Thursday, October 06, 2005

Beyond the Rituals:Letting God Reign in Our Lives

...true stories intended to touch your heart and change your life....

LUKIRO--Africa has a huge orphan problem. This is the story of one rescue attempt…

I saw them coming, a herd of Pigpens -- a cloud of rags, dirt, matted hair, and smiles. Gaunt, covered with more dirt than cloth -- little boys at heart, men in experience, beggars by trade. Lukiro and his orphan buddies slept on cardboard or concrete, played in the alleys, dreamed of living in the world of wealth. Yet, leaving the streets would be difficult--if possible at all.

Donna and I decided to launch a rescue effort. I handed Lukiro and his four friends a bar of soap each. Leading them to a cafe. I instructed the owner: "Each evening, if they have clean bodies, feed them whatever they want. Deliver the bill to me." If they managed this modest change, we’d advance to more substantial ones. My plan seemed fool proof -- but it wasn't.

Two weeks later I found the boys, as dirty as ever.

"Why did you stop batheing?" They shrugged and stared at the pavement. Musa, Lukiro's big brother, mumbled, "The big boys stole our soap."

I bought more soap. A shop owner agreed to collect it for safe keeping. Satisfied that the cracks in the dike were plugged, I left my little friends with smiles on their faces.

Still, new leaks sprouted. Obviously, a new approach was necessary. We focused on the candidate most-likely-to-succeed -- Lukiro.

"Lukiro, hop in the car. I want to take you somewhere." His eyes swelled in proportion to his grin. He couldn’t have dreamed what I was up to. He didn't care. It didn't matter. The thrill of a ride through town was more fascinating than where it lead.

We entered the restaurant. I ordered fried rice, green grams, wheat chapatis, potatoes and cabbage in curry, and a mug of fresh cold milk. Lukiro never said a word. He couldn't -- his mouth stayed too full.

Our plates empty and our stomachs bulging, we sipped our milk together. I leaned forward, my heart throbbing. "Lukiro, listen to me. I want to be your father. I want to take care of you. I want to feed you, buy you new clothes, send you to school, get you medicine when you are sick, and protect you from the mean boys on the street."

He sat silently.

"Lukiro, all I ask you to do is come with me. I have already made arrangements. There is room for you. Lukiro, I will take care of you as if you were my own son. Will you come with me and follow my instruction?"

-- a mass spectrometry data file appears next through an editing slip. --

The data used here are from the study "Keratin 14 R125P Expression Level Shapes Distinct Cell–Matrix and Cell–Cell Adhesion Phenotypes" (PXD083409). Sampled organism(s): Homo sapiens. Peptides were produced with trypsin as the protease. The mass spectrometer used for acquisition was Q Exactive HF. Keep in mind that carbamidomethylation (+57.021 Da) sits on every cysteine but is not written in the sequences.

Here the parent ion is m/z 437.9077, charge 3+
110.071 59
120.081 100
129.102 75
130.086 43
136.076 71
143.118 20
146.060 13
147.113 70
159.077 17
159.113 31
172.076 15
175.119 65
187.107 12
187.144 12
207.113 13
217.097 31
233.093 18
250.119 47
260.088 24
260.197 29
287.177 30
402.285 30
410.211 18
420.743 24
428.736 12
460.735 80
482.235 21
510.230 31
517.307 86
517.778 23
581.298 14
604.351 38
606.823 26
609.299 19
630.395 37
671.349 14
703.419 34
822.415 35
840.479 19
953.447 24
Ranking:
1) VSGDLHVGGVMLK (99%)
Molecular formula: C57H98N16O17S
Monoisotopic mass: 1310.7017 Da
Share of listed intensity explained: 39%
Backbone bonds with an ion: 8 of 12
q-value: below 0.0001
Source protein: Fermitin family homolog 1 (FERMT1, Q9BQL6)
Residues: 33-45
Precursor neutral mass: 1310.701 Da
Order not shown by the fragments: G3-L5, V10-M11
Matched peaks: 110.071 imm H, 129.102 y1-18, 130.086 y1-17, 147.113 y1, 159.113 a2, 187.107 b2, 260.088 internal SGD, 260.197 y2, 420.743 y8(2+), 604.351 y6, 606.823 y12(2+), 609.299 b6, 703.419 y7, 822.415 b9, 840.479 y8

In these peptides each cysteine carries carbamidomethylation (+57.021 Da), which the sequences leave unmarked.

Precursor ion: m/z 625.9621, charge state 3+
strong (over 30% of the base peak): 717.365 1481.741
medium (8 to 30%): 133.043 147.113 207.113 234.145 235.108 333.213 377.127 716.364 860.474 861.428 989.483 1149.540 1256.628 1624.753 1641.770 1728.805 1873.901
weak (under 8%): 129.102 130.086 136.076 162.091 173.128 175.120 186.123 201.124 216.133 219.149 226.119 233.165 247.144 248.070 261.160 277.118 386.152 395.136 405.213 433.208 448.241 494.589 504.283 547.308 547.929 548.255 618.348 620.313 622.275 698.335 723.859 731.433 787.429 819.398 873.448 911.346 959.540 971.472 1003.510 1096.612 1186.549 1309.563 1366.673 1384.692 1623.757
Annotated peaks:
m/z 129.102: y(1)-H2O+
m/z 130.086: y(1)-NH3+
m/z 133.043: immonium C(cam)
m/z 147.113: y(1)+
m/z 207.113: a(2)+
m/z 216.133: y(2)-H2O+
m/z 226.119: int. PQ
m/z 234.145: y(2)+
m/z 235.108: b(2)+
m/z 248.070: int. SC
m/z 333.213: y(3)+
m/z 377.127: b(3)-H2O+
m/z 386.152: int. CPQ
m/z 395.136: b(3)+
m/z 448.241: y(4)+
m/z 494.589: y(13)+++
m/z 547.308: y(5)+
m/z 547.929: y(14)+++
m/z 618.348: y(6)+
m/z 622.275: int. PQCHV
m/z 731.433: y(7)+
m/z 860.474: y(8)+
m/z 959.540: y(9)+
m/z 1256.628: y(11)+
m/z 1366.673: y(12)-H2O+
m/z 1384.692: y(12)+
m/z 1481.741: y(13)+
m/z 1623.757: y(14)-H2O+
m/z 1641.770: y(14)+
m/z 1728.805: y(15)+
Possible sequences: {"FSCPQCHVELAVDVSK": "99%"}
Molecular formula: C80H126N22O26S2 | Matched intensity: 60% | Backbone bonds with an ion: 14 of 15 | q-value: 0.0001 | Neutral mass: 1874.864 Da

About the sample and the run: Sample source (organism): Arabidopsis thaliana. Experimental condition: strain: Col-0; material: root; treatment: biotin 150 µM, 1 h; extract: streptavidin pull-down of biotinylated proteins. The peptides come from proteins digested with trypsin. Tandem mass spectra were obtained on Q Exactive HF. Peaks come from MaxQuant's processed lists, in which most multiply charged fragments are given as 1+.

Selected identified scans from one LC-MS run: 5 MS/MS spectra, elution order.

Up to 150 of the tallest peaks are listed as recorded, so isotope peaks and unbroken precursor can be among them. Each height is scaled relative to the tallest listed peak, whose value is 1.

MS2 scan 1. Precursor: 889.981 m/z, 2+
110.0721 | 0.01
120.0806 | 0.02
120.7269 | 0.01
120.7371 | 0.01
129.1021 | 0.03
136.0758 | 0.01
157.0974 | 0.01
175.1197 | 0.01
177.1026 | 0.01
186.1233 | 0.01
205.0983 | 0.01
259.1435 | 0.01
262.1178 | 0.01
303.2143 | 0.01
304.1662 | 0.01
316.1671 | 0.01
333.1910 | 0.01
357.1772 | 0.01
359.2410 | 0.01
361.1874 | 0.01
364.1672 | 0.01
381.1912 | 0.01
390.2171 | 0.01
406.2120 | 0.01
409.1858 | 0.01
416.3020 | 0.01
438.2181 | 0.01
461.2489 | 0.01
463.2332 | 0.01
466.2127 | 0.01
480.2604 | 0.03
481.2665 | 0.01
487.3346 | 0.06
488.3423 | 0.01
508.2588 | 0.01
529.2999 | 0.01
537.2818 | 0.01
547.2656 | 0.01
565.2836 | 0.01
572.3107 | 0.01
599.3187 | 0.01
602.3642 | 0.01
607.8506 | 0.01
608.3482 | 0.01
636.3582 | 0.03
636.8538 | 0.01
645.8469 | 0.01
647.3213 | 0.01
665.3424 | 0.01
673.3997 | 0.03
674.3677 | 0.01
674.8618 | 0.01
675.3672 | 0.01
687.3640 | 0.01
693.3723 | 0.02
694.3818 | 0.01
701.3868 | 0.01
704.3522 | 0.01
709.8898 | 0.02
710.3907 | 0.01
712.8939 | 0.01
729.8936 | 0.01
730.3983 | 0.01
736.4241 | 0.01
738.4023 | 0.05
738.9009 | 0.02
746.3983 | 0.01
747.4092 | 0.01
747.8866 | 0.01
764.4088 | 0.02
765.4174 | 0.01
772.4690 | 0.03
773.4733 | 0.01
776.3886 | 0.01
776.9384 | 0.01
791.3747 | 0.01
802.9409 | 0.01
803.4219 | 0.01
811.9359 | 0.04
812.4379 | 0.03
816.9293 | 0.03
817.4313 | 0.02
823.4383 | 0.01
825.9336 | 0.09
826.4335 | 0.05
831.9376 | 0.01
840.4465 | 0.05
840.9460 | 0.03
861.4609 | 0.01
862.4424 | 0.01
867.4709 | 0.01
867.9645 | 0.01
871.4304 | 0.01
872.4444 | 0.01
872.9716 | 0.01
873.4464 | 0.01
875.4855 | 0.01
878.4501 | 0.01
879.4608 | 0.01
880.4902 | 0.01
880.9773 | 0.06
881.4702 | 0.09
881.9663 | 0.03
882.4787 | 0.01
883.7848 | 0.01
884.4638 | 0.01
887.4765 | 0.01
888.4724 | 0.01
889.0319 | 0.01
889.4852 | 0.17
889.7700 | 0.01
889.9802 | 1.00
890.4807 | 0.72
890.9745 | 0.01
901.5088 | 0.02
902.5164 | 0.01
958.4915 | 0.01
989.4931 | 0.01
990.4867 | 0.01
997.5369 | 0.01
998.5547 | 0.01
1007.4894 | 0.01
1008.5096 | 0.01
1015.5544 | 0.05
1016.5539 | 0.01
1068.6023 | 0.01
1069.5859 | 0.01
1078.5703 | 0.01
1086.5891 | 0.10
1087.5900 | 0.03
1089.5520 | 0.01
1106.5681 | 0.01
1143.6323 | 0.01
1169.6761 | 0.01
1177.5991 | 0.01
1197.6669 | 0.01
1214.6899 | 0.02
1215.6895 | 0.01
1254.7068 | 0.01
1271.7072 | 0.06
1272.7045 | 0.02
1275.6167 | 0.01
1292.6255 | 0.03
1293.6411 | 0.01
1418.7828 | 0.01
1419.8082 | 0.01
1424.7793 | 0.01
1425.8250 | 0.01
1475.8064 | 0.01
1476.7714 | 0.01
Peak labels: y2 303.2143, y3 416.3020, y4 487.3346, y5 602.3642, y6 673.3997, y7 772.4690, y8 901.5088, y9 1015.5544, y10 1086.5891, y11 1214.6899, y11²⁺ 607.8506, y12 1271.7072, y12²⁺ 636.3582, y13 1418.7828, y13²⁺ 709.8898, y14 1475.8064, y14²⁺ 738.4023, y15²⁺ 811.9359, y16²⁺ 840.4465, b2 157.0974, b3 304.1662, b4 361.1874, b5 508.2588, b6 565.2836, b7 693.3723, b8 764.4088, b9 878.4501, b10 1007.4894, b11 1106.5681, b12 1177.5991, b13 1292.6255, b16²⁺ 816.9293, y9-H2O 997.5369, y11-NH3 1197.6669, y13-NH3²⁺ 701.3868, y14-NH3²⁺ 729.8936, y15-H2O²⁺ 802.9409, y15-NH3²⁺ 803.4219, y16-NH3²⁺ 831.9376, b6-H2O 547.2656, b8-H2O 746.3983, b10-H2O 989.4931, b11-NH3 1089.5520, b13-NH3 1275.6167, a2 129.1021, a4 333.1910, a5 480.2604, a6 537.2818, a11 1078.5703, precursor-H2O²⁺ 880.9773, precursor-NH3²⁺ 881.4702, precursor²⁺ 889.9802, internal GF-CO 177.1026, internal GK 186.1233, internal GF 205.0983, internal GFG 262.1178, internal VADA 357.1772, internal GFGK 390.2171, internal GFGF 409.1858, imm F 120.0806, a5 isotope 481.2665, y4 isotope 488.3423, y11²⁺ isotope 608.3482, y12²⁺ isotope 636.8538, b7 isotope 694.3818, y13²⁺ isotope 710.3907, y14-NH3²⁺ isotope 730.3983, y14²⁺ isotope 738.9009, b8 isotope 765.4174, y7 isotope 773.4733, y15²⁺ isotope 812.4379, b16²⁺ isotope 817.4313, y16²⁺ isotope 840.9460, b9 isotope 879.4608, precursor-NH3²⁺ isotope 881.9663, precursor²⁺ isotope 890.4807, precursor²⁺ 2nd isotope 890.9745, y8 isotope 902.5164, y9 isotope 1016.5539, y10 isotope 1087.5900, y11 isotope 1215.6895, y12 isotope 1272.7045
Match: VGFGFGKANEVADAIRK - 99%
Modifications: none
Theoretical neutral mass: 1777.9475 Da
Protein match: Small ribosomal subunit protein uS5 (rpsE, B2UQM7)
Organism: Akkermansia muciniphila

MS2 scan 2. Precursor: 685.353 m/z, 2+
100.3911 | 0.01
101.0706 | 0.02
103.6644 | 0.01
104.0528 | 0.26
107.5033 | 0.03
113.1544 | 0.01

I gave the words time to settle. He silently drank his milk. My mind leapt ahead dreaming of blessing him with a regular allowance, taking him on vacations, telling him of Christ. My heart raced in anticipation of all we would do as a family, but Lukiro's eyes searched the floor. He did not answer.

"It is too much too quick," I supposed. So I gave him time to think. We would meet at the market in two days. The days passed. I waited, but Lukiro never came.

Sometimes, in the night, in the quiet, in my bed I think, "O Lukiro! How warmly would you have rested last night had you only come to me. Never again would you have known hunger, or fear, or meanness, or poverty. I would have shown you goodness, prosperity, kindness, honesty, and love. Lukiro, I had in mind to do so much for you. You break my heart foolish little boy. You break my heart. What can I do now? You will never know all I’d planned for you."

Sometimes, in the night, in the quiet, in my heart, I consider the things God wants to do for me. "For I know the plans I have for you" declares the Lord, "plans to prosper you and not to harm you, plans to give you hope and a future." Incredible isn't it? To imagine that The Father of all that is wonderful and delightful lies awake at night thinking and dreaming of what He can do for me. All I must do is what He says.

P.S. If you are interested in an orphan success story and possibly helping it to continue, I recommend “Made in the Streets Ministry” in Nairobi, Kenya. Learn more at or write them directly at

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